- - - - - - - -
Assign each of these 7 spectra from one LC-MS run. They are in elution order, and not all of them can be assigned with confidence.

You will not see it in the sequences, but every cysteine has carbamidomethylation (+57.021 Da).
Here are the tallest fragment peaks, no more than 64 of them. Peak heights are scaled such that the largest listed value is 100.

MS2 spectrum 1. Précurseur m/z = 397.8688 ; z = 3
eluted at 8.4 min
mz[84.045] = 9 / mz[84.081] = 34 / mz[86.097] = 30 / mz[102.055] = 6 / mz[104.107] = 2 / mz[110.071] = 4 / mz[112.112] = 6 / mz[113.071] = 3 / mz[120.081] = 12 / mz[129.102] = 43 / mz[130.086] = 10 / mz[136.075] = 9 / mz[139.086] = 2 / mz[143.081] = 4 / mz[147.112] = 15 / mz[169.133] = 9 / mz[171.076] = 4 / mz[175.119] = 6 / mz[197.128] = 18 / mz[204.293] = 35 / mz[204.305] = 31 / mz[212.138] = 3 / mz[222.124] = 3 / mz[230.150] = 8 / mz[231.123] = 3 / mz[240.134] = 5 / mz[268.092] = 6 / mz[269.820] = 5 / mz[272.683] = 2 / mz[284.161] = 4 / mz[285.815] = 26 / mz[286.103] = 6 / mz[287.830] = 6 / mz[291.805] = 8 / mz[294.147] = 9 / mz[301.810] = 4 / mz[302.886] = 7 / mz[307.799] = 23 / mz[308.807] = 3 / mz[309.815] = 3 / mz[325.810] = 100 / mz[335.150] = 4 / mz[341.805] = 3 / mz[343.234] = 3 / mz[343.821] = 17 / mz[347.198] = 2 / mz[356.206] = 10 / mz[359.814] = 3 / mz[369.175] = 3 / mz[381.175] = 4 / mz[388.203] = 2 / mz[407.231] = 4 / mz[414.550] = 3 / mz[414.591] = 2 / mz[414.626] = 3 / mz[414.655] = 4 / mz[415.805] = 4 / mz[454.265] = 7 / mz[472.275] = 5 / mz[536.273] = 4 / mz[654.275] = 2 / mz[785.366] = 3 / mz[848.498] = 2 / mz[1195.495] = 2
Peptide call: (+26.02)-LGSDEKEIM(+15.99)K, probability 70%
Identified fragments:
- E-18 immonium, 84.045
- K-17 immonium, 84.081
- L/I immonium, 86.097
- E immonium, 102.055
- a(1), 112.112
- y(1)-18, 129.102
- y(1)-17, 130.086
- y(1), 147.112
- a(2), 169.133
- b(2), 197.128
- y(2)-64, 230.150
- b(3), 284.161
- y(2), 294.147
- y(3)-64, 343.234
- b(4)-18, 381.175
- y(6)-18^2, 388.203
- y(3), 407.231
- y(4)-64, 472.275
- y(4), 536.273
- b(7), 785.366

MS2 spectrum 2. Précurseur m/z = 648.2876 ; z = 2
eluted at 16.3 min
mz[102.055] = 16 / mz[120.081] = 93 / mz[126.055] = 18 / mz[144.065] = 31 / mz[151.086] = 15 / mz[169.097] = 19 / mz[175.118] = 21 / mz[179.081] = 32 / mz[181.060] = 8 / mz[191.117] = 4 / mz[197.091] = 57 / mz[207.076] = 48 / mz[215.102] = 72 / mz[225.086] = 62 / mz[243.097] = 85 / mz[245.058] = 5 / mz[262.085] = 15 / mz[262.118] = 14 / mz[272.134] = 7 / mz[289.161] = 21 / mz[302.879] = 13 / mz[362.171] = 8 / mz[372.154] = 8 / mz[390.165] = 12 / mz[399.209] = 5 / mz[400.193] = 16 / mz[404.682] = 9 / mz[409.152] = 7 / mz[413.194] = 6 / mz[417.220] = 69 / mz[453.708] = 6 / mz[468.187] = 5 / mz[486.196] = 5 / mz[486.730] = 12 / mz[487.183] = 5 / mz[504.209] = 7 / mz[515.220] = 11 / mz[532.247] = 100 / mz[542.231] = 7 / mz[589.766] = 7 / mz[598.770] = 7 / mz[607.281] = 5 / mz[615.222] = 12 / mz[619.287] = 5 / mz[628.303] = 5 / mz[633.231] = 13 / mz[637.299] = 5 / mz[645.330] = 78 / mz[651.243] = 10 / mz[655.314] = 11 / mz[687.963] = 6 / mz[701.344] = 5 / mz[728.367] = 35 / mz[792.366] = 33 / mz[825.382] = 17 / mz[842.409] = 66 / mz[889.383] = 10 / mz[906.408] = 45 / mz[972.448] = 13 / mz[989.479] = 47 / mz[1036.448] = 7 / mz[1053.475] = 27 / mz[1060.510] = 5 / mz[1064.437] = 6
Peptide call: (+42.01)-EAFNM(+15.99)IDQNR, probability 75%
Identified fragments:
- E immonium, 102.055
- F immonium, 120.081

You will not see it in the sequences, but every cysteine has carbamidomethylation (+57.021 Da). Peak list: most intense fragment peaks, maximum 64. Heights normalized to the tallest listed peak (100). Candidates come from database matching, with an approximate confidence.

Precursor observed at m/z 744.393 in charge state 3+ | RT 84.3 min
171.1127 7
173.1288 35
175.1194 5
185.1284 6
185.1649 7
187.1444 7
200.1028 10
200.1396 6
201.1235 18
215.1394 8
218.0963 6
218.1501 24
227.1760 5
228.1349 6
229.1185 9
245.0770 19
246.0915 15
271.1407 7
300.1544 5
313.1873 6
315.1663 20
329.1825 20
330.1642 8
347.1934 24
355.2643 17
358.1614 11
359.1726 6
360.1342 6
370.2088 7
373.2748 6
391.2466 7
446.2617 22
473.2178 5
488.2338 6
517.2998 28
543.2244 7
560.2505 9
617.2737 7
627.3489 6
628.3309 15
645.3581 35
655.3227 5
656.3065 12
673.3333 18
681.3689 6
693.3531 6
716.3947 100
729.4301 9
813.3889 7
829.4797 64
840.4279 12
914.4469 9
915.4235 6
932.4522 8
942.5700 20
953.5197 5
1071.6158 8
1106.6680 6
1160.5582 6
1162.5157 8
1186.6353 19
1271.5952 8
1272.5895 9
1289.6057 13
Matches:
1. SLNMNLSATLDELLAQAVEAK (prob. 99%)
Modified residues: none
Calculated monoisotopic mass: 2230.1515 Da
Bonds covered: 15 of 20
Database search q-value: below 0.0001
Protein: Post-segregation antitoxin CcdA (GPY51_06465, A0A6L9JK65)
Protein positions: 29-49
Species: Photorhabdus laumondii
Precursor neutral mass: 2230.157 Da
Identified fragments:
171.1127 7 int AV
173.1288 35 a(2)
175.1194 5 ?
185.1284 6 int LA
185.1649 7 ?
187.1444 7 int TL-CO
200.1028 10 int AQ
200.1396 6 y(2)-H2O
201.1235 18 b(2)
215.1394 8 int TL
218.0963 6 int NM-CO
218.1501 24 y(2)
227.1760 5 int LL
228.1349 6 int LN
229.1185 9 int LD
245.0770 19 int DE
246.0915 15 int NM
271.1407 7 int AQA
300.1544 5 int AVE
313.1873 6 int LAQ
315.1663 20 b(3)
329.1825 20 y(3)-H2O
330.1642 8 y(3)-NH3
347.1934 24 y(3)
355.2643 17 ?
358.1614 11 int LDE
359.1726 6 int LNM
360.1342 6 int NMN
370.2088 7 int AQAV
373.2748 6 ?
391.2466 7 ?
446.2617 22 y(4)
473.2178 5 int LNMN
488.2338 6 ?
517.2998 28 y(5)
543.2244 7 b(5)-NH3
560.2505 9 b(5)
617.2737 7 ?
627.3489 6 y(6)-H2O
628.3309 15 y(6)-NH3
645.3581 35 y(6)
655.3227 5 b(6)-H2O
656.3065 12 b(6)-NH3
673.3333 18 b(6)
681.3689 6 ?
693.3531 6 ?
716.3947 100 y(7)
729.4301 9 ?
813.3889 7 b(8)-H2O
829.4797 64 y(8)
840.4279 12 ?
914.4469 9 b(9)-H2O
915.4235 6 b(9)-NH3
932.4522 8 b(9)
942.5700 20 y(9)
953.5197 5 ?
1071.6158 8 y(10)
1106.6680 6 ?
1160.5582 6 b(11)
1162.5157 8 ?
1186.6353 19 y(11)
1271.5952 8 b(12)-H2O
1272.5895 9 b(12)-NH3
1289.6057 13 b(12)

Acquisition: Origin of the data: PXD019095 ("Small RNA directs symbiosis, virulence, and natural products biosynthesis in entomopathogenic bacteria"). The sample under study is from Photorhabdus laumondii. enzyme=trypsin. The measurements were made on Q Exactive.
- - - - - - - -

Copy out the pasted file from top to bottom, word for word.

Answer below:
Assign each of these 7 spectra from one LC-MS run. They are in elution order, and not all of them can be assigned with confidence.

You will not see it in the sequences, but every cysteine has carbamidomethylation (+57.021 Da).
Here are the tallest fragment peaks, no more than 64 of them. Peak heights are scaled such that the largest listed value is 100.

MS2 spectrum 1. Précurseur m/z = 397.8688 ; z = 3
eluted at 8.4 min
mz[84.045] = 9 / mz[84.081] = 34 / mz[86.097] = 30 / mz[102.055] = 6 / mz[104.107] = 2 / mz[110.071] = 4 / mz[112.112] = 6 / mz[113.071] = 3 / mz[120.081] = 12 / mz[129.102] = 43 / mz[130.086] = 10 / mz[136.075] = 9 / mz[139.086] = 2 / mz[143.081] = 4 / mz[147.112] = 15 / mz[169.133] = 9 / mz[171.076] = 4 / mz[175.119] = 6 / mz[197.128] = 18 / mz[204.293] = 35 / mz[204.305] = 31 / mz[212.138] = 3 / mz[222.124] = 3 / mz[230.150] = 8 / mz[231.123] = 3 / mz[240.134] = 5 / mz[268.092] = 6 / mz[269.820] = 5 / mz[272.683] = 2 / mz[284.161] = 4 / mz[285.815] = 26 / mz[286.103] = 6 / mz[287.830] = 6 / mz[291.805] = 8 / mz[294.147] = 9 / mz[301.810] = 4 / mz[302.886] = 7 / mz[307.799] = 23 / mz[308.807] = 3 / mz[309.815] = 3 / mz[325.810] = 100 / mz[335.150] = 4 / mz[341.805] = 3 / mz[343.234] = 3 / mz[343.821] = 17 / mz[347.198] = 2 / mz[356.206] = 10 / mz[359.814] = 3 / mz[369.175] = 3 / mz[381.175] = 4 / mz[388.203] = 2 / mz[407.231] = 4 / mz[414.550] = 3 / mz[414.591] = 2 / mz[414.626] = 3 / mz[414.655] = 4 / mz[415.805] = 4 / mz[454.265] = 7 / mz[472.275] = 5 / mz[536.273] = 4 / mz[654.275] = 2 / mz[785.366] = 3 / mz[848.498] = 2 / mz[1195.495] = 2
Peptide call: (+26.02)-LGSDEKEIM(+15.99)K, probability 70%
Identified fragments:
- E-18 immonium, 84.045
- K-17 immonium, 84.081
- L/I immonium, 86.097
- E immonium, 102.055
- a(1), 112.112
- y(1)-18, 129.102
- y(1)-17, 130.086
- y(1), 147.112
- a(2), 169.133
- b(2), 197.128
- y(2)-64, 230.150
- b(3), 284.161
- y(2), 294.147
- y(3)-64, 343.234
- b(4)-18, 381.175
- y(6)-18^2, 388.203
- y(3), 407.231
- y(4)-64, 472.275
- y(4), 536.273
- b(7), 785.366

MS2 spectrum 2. Précurseur m/z = 648.2876 ; z = 2
eluted at 16.3 min
mz[102.055] = 16 / mz[120.081] = 93 / mz[126.055] = 18 / mz[144.065] = 31 / mz[151.086] = 15 / mz[169.097] = 19 / mz[175.118] = 21 / mz[179.081] = 32 / mz[181.060] = 8 / mz[191.117] = 4 / mz[197.091] = 57 / mz[207.076] = 48 / mz[215.102] = 72 / mz[225.086] = 62 / mz[243.097] = 85 / mz[245.058] = 5 / mz[262.085] = 15 / mz[262.118] = 14 / mz[272.134] = 7 / mz[289.161] = 21 / mz[302.879] = 13 / mz[362.171] = 8 / mz[372.154] = 8 / mz[390.165] = 12 / mz[399.209] = 5 / mz[400.193] = 16 / mz[404.682] = 9 / mz[409.152] = 7 / mz[413.194] = 6 / mz[417.220] = 69 / mz[453.708] = 6 / mz[468.187] = 5 / mz[486.196] = 5 / mz[486.730] = 12 / mz[487.183] = 5 / mz[504.209] = 7 / mz[515.220] = 11 / mz[532.247] = 100 / mz[542.231] = 7 / mz[589.766] = 7 / mz[598.770] = 7 / mz[607.281] = 5 / mz[615.222] = 12 / mz[619.287] = 5 / mz[628.303] = 5 / mz[633.231] = 13 / mz[637.299] = 5 / mz[645.330] = 78 / mz[651.243] = 10 / mz[655.314] = 11 / mz[687.963] = 6 / mz[701.344] = 5 / mz[728.367] = 35 / mz[792.366] = 33 / mz[825.382] = 17 / mz[842.409] = 66 / mz[889.383] = 10 / mz[906.408] = 45 / mz[972.448] = 13 / mz[989.479] = 47 / mz[1036.448] = 7 / mz[1053.475] = 27 / mz[1060.510] = 5 / mz[1064.437] = 6
Peptide call: (+42.01)-EAFNM(+15.99)IDQNR, probability 75%
Identified fragments:
- E immonium, 102.055
- F immonium, 120.081

You will not see it in the sequences, but every cysteine has carbamidomethylation (+57.021 Da). Peak list: most intense fragment peaks, maximum 64. Heights normalized to the tallest listed peak (100). Candidates come from database matching, with an approximate confidence.

Precursor observed at m/z 744.393 in charge state 3+ | RT 84.3 min
171.1127 7
173.1288 35
175.1194 5
185.1284 6
185.1649 7
187.1444 7
200.1028 10
200.1396 6
201.1235 18
215.1394 8
218.0963 6
218.1501 24
227.1760 5
228.1349 6
229.1185 9
245.0770 19
246.0915 15
271.1407 7
300.1544 5
313.1873 6
315.1663 20
329.1825 20
330.1642 8
347.1934 24
355.2643 17
358.1614 11
359.1726 6
360.1342 6
370.2088 7
373.2748 6
391.2466 7
446.2617 22
473.2178 5
488.2338 6
517.2998 28
543.2244 7
560.2505 9
617.2737 7
627.3489 6
628.3309 15
645.3581 35
655.3227 5
656.3065 12
673.3333 18
681.3689 6
693.3531 6
716.3947 100
729.4301 9
813.3889 7
829.4797 64
840.4279 12
914.4469 9
915.4235 6
932.4522 8
942.5700 20
953.5197 5
1071.6158 8
1106.6680 6
1160.5582 6
1162.5157 8
1186.6353 19
1271.5952 8
1272.5895 9
1289.6057 13
Matches:
1. SLNMNLSATLDELLAQAVEAK (prob. 99%)
Modified residues: none
Calculated monoisotopic mass: 2230.1515 Da
Bonds covered: 15 of 20
Database search q-value: below 0.0001
Protein: Post-segregation antitoxin CcdA (GPY51_06465, A0A6L9JK65)
Protein positions: 29-49
Species: Photorhabdus laumondii
Precursor neutral mass: 2230.157 Da
Identified fragments:
171.1127 7 int AV
173.1288 35 a(2)
175.1194 5 ?
185.1284 6 int LA
185.1649 7 ?
187.1444 7 int TL-CO
200.1028 10 int AQ
200.1396 6 y(2)-H2O
201.1235 18 b(2)
215.1394 8 int TL
218.0963 6 int NM-CO
218.1501 24 y(2)
227.1760 5 int LL
228.1349 6 int LN
229.1185 9 int LD
245.0770 19 int DE
246.0915 15 int NM
271.1407 7 int AQA
300.1544 5 int AVE
313.1873 6 int LAQ
315.1663 20 b(3)
329.1825 20 y(3)-H2O
330.1642 8 y(3)-NH3
347.1934 24 y(3)
355.2643 17 ?
358.1614 11 int LDE
359.1726 6 int LNM
360.1342 6 int NMN
370.2088 7 int AQAV
373.2748 6 ?
391.2466 7 ?
446.2617 22 y(4)
473.2178 5 int LNMN
488.2338 6 ?
517.2998 28 y(5)
543.2244 7 b(5)-NH3
560.2505 9 b(5)
617.2737 7 ?
627.3489 6 y(6)-H2O
628.3309 15 y(6)-NH3
645.3581 35 y(6)
655.3227 5 b(6)-H2O
656.3065 12 b(6)-NH3
673.3333 18 b(6)
681.3689 6 ?
693.3531 6 ?
716.3947 100 y(7)
729.4301 9 ?
813.3889 7 b(8)-H2O
829.4797 64 y(8)
840.4279 12 ?
914.4469 9 b(9)-H2O
915.4235 6 b(9)-NH3
932.4522 8 b(9)
942.5700 20 y(9)
953.5197 5 ?
1071.6158 8 y(10)
1106.6680 6 ?
1160.5582 6 b(11)
1162.5157 8 ?
1186.6353 19 y(11)
1271.5952 8 b(12)-H2O
1272.5895 9 b(12)-NH3
1289.6057 13 b(12)

Acquisition: Origin of the data: PXD019095 ("Small RNA directs symbiosis, virulence, and natural products biosynthesis in entomopathogenic bacteria"). The sample under study is from Photorhabdus laumondii. enzyme=trypsin. The measurements were made on Q Exactive.